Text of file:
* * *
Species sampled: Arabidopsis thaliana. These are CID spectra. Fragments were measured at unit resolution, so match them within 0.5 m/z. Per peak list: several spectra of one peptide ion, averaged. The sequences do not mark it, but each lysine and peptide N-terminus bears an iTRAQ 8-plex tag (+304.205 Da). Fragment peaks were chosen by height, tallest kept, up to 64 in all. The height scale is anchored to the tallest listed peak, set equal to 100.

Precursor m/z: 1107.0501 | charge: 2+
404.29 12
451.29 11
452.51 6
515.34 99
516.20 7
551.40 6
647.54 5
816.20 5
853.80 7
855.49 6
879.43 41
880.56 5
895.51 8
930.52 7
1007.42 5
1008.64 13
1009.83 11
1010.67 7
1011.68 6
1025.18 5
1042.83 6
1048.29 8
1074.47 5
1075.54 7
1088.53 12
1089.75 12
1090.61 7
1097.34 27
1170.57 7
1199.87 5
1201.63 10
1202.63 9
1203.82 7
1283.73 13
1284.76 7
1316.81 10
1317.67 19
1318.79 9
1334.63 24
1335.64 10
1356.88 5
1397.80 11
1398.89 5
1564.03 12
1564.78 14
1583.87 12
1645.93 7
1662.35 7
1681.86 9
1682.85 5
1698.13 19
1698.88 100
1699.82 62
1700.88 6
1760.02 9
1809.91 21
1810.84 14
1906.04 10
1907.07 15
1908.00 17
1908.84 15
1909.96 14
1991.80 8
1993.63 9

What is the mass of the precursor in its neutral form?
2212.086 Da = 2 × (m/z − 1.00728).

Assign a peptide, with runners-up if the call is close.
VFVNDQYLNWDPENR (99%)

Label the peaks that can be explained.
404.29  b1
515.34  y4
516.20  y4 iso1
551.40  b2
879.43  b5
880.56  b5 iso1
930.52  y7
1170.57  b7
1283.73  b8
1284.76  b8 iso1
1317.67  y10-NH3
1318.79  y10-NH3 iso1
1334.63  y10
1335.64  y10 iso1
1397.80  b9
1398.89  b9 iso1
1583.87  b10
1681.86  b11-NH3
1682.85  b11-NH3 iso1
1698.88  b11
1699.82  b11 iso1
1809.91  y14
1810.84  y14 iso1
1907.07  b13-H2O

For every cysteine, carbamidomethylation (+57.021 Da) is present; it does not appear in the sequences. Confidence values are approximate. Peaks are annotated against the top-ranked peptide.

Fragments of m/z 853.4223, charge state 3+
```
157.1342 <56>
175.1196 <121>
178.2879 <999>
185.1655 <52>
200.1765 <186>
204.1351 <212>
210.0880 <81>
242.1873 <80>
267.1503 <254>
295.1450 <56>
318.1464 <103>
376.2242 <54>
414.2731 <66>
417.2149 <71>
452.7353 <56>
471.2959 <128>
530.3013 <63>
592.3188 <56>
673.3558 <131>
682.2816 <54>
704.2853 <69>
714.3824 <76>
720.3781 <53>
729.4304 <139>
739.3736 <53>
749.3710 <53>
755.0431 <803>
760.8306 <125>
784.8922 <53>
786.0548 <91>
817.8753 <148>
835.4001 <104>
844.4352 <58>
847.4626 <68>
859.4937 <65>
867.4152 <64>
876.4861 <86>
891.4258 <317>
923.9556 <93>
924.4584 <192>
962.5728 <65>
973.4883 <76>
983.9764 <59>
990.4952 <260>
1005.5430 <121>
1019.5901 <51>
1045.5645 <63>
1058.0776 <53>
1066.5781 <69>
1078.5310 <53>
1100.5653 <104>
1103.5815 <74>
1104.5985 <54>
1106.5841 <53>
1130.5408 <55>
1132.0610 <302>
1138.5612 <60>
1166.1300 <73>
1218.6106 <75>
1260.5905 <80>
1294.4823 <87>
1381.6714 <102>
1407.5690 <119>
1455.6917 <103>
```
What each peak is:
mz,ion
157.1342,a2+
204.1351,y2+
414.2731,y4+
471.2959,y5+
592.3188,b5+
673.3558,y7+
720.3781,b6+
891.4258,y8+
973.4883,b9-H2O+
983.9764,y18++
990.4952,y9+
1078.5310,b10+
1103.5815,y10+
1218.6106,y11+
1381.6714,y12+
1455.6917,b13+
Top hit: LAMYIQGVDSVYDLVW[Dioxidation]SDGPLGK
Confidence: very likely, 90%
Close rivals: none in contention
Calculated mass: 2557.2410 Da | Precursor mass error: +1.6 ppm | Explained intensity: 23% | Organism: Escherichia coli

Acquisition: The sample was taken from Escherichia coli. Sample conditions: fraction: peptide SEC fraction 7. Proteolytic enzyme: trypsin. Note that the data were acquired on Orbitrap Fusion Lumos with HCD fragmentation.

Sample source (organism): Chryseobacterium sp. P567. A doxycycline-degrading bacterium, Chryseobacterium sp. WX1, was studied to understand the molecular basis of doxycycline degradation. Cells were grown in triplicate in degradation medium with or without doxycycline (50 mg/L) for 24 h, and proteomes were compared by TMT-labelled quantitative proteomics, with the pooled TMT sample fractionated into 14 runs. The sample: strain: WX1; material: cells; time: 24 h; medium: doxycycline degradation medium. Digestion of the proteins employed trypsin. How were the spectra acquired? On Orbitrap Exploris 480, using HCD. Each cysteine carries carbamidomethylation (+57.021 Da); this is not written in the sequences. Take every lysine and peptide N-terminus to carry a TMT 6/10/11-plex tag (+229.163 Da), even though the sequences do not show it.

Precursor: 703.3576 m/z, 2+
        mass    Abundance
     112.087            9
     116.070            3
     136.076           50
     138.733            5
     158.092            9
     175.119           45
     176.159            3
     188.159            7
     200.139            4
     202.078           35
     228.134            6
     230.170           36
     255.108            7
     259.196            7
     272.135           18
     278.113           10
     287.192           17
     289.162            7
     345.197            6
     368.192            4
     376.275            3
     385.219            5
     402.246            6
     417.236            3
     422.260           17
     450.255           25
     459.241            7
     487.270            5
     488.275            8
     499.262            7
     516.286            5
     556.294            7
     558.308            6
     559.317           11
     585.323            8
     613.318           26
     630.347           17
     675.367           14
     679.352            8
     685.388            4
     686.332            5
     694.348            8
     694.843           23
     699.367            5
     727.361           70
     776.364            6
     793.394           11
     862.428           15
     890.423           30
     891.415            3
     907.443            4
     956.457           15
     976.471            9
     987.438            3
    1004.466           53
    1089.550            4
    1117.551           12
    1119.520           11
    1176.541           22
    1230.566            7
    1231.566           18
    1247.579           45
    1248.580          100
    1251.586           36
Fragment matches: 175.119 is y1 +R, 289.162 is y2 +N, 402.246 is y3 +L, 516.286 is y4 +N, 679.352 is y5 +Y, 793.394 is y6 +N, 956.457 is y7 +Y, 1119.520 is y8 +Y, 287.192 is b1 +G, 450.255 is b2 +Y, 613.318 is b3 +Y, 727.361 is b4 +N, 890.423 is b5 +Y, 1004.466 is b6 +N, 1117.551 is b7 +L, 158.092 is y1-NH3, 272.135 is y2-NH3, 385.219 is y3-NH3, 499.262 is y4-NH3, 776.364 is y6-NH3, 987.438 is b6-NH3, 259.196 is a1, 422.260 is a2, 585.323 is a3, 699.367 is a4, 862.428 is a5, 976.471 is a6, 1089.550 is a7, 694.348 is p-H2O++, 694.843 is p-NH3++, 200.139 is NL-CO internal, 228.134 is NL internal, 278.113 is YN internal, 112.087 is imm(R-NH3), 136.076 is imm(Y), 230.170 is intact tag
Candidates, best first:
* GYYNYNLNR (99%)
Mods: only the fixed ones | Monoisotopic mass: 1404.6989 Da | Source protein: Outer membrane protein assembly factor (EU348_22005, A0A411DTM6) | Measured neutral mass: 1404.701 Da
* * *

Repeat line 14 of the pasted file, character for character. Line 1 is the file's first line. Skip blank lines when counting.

880.56 5